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Iš kur atsirado blondinės? - DELFI
Google News - over 5 years
Šviesūs plaukai tapo kultu tuometinėje pop kultūroje, kuri maitino žiūrovus tokiomis aktorėmis kaip Jean Harlow, kuri 1930 metais buvo sekso simbolis Amerikoje, Joan Blondell, Carole Lombard, Barbara Lawrence. Vėliau kino ekranuose pasirodė Kim Novak,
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WILL SUCCESS SPOIL ROCK HUNTER? Blu-ray Review - Twitch
Google News - almost 6 years
You'll also get Ms. Joan Blondell, star of Nightmare Alley and of Opening Night, who rounds out the package as Ms. Marlowe's assistant and handler -- as they say in Paris, quel package! Frank Tashlin is not a name that usually comes up when talking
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Revival Circuit/DVD Extra: Ron Hutchinson, Vitaphone's matchmaker ... - New York Post (blog)
Google News - almost 6 years
"Convention City'' (1933), a famously racy comedy with Joan Blondell and Dick Powell "is the newest major feature for which no sound or picture elements are known to exist,'' Hutchinson says. He's debunked long-standing rumors that the film was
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Timeline
Learn about memorable moments in the evolution of Joan Blondell
    LATE_ADULTHOOD
  • 1979
    Age 72
    Blondell died of leukemia in Santa Monica, California, on Christmas Day, 1979, with her children and her sister at her bedside.
    More Details Hide Details She is interred in the Forest Lawn Memorial Park Cemetery in Glendale, California.
  • 1974
    Age 67
    In 1974, Blondell played the wife of Tom D'Andrea's character in the television film, Bobby Parker and Company, with Ted Bessell in the starring role as the son of Blondell and D'Andrea.
    More Details Hide Details Coincidentally, D'Andrea had earlier played Jim Gillis, the television husband of Blondell's younger sister, Gloria Blondell, in the NBC sitcom The Life of Riley. Blondell has a star on the Hollywood Walk of Fame for her contribution to motion pictures, at 6309 Hollywood Boulevard. In December 2007, the Museum of Modern Art in New York City mounted a retrospective of Blondell's films in connection with a new biography by film professor Matthew Kennedy and theatrical revival houses such as Film Forum in Manhattan have also projected many of her films recently. She wrote a novel titled Center Door Fancy (New York: Delacorte Press, 1972), which was a thinly disguised autobiography with veiled references to June Allyson and Dick Powell.
  • 1972
    Age 65
    In 1972, she had an ongoing supporting role in the NBC series Banyon as Peggy Revere, who operated a secretarial school in the same building as Banyon's detective agency.
    More Details Hide Details This was a 1930s period action drama starring Robert Forster in the titular role. Her students worked in Banyon's office, providing fresh faces for the show weekly. The series was replaced midseason.
  • 1968
    Age 61
    Blondell continued working on television. In 1968, she guest-starred on the CBS sitcom Family Affair, starring Brian Keith.
    More Details Hide Details She also replaced Bea Benaderet, who was ill, for one episode on the CBS series Petticoat Junction. In that installment, Blondell played FloraBelle Campbell, a lady visitor to Hooterville, who had once dated Uncle Joe (Edgar Buchanan) and Sam Drucker (Frank Cady). That same year, Blondell co-starred in the ABC Western series Here Come the Brides, set in the Pacific Northwest of the 19th century. Her co-stars included singer Bobby Sherman and actor-singer David Soul. Blondell received two consecutive Emmy nominations for outstanding continued performance by an actress in a dramatic series for her role as Lottie Hatfield.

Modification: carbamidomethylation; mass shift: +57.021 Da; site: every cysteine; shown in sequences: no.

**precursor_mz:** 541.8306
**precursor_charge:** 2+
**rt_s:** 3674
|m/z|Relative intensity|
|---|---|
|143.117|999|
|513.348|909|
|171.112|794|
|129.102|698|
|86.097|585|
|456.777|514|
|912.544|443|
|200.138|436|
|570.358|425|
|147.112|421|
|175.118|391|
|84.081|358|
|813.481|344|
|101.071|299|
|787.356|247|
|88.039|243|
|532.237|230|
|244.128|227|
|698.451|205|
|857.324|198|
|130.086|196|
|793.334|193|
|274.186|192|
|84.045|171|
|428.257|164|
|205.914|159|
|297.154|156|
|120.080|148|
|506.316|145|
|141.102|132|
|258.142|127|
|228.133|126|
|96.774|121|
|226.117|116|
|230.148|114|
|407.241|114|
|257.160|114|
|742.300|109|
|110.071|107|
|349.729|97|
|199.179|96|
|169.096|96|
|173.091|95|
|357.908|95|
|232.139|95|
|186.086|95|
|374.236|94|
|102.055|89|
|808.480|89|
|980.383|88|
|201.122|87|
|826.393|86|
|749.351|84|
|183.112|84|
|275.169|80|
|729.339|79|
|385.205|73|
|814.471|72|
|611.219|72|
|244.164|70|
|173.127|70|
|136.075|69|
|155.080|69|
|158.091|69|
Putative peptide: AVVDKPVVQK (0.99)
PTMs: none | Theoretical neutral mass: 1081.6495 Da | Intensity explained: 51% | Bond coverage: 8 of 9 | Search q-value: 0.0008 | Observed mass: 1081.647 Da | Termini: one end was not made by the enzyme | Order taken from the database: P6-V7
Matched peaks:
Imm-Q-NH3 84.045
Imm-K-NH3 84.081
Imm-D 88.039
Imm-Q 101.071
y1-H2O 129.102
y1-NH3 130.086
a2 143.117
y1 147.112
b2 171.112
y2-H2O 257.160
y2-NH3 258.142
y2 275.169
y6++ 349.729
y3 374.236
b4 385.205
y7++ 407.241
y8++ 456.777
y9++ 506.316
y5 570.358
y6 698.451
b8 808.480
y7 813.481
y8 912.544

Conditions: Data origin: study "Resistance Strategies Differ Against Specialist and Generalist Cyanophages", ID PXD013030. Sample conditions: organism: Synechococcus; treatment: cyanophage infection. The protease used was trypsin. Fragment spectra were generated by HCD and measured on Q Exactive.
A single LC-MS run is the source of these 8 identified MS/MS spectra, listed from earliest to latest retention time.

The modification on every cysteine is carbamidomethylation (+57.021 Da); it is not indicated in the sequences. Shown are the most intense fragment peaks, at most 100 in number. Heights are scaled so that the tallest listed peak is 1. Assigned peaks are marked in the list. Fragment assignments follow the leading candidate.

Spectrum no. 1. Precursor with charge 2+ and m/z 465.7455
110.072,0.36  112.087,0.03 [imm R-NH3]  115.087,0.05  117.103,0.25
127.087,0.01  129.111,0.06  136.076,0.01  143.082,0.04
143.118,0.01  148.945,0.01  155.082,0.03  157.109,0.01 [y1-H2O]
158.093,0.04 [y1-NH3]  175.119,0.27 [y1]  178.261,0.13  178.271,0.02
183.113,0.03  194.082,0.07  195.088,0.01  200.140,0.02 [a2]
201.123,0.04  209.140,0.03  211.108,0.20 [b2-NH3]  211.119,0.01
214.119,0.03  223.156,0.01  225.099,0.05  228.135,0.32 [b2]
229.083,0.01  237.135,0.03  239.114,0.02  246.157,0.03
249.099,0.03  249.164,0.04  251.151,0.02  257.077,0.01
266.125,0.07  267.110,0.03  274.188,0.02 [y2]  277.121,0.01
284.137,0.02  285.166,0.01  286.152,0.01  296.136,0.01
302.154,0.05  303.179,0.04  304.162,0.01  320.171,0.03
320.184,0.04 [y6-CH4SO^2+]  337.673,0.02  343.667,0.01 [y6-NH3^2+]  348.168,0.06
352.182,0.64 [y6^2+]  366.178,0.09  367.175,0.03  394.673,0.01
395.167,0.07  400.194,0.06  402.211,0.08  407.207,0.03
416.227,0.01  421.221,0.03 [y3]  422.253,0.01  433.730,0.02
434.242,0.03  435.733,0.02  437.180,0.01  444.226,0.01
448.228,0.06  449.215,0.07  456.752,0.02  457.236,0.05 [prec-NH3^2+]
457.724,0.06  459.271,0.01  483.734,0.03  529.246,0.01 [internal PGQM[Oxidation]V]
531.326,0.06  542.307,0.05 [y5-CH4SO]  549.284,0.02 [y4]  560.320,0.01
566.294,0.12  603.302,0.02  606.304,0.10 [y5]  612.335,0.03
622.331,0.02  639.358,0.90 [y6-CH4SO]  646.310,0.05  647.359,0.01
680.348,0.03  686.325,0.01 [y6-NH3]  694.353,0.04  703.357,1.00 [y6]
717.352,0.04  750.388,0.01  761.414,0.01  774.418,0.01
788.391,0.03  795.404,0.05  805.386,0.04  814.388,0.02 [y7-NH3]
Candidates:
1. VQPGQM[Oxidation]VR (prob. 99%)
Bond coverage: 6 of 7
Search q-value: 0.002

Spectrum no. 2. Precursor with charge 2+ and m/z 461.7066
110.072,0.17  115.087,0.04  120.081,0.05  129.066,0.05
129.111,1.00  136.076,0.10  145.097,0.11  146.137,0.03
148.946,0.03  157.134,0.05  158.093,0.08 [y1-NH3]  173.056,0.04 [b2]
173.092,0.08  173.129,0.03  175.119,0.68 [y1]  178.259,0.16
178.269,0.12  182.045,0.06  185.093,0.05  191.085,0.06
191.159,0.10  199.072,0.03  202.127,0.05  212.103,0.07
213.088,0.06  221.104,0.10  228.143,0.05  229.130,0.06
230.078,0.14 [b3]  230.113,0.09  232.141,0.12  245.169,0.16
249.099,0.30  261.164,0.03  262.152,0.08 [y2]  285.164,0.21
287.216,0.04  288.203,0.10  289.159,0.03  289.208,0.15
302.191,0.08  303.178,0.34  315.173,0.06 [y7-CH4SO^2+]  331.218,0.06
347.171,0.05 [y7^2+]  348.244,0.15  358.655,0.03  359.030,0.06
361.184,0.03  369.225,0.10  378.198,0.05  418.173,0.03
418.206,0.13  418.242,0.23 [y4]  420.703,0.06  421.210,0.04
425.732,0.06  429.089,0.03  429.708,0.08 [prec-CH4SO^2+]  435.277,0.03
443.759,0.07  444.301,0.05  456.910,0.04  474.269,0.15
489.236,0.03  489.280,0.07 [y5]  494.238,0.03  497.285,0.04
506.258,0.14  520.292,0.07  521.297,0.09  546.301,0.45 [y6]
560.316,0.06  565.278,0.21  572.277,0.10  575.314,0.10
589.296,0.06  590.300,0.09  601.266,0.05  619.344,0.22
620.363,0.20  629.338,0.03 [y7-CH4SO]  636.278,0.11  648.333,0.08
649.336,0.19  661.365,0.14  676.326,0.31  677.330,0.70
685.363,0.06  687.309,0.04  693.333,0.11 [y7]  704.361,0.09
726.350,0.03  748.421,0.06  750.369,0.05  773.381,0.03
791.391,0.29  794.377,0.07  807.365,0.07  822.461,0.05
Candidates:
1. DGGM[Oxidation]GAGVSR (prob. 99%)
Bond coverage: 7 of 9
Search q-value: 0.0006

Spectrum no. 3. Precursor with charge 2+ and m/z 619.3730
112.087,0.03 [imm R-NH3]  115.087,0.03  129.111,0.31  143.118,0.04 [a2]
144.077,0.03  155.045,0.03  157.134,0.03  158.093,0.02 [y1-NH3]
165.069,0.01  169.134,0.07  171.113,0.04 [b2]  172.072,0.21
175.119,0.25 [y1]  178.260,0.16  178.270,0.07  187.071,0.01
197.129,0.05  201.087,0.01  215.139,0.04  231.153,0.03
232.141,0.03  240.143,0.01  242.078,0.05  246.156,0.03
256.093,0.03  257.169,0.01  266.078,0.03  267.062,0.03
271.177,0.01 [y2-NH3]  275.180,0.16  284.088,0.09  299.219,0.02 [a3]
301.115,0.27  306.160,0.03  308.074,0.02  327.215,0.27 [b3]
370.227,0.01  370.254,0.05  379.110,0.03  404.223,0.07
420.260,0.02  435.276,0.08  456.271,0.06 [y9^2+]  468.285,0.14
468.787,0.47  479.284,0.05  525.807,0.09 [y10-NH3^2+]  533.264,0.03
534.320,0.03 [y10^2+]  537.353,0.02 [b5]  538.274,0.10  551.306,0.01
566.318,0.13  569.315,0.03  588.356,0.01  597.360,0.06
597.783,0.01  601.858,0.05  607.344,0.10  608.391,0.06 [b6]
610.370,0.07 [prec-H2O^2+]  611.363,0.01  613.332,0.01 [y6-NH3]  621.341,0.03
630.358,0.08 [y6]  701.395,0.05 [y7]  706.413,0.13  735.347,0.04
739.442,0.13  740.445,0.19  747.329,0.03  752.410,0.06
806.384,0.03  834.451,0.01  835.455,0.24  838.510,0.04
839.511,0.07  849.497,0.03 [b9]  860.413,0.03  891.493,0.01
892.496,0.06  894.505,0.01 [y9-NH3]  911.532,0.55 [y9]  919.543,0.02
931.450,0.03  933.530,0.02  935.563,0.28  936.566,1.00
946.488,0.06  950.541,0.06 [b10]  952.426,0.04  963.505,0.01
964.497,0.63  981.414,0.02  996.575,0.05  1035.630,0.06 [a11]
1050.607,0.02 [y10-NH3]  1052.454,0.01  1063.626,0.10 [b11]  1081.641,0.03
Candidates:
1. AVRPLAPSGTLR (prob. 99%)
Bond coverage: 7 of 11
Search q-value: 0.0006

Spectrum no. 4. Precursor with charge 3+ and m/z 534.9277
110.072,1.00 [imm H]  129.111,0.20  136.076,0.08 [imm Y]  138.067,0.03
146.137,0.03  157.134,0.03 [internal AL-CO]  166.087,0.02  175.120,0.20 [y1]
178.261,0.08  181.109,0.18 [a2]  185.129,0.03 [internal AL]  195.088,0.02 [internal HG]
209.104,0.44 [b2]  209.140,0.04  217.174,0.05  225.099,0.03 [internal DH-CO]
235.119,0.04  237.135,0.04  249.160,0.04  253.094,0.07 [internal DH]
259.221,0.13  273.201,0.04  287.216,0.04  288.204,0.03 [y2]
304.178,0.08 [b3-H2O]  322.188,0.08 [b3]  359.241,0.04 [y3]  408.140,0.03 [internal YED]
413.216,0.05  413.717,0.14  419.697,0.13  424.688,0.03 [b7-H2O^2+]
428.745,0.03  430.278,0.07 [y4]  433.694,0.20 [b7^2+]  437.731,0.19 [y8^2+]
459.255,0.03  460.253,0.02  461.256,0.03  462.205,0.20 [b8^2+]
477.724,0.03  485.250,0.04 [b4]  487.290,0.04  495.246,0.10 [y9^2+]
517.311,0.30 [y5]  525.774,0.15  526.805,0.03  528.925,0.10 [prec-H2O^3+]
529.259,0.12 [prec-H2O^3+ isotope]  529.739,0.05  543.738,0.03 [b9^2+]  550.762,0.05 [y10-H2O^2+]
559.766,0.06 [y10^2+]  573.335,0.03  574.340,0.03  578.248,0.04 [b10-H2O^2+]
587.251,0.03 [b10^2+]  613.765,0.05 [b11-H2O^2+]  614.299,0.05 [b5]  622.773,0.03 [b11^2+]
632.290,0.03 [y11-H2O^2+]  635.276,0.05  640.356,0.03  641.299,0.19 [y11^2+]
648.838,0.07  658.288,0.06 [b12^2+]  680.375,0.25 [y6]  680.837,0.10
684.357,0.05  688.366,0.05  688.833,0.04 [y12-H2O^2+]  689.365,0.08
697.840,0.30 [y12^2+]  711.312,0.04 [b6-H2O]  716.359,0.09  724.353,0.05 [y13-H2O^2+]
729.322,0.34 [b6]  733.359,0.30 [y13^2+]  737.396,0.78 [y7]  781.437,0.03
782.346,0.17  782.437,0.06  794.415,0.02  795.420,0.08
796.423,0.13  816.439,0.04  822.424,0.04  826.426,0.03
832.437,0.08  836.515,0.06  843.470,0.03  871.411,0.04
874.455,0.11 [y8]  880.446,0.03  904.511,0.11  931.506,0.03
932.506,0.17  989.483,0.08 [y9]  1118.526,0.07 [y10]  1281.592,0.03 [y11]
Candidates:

• FIFTIES
  • 1965
    Age 58
    In 1965, she was in the running to replace Vivian Vance as Lucille Ball's sidekick on the hit CBS television comedy series The Lucy Show.
    More Details Hide Details Unfortunately, after filming her second guest appearance as Joan Brenner (Lucy's new friend from California), Blondell walked off the set right after the episode had completed filming when Ball humiliated her by harshly criticizing her performance in front of the studio audience and technicians.
  • 1963
    Age 56
    She guest-starred in the episode "You're All Right, Ivy" of Jack Palance's circus drama, The Greatest Show on Earth, which aired on ABC in the 1963—1964 television season.
    More Details Hide Details Her co-stars in the segment were Joe E. Brown and Buster Keaton.
    Blondell also guest-starred in various television programs, including three 1963 episodes as the character Aunt Win in the CBS sitcom The Real McCoys, starring Walter Brennan and Richard Crenna.
    More Details Hide Details She appeared in a 1964 episode ("What's in the Box?") of The Twilight Zone.
  • FORTIES
  • 1950
    Age 43
    Blondell returned to Hollywood in 1950.
    More Details Hide Details Her performance in her next film, The Blue Veil (1951), earned her an Academy Award nomination for Best Actress in a Supporting Role. She played supporting roles in The Opposite Sex (1956), Desk Set (1957), and Will Success Spoil Rock Hunter? (1957). She received considerable acclaim for her performance as Lady Fingers in Norman Jewison's The Cincinnati Kid (1965), garnering a Golden Globe nomination and National Board of Review win for Best Supporting Actress. John Cassavetes cast her as a cynical, aging playwright in his film Opening Night (1977). Blondell was widely seen in two films released not long before her death, Grease (1978) and the remake of The Champ (1979) with Jon Voight and Rick Schroder. She also appeared in two films released after her death, The Glove (1979) and The Woman Inside (1981).
  • 1948
    Age 41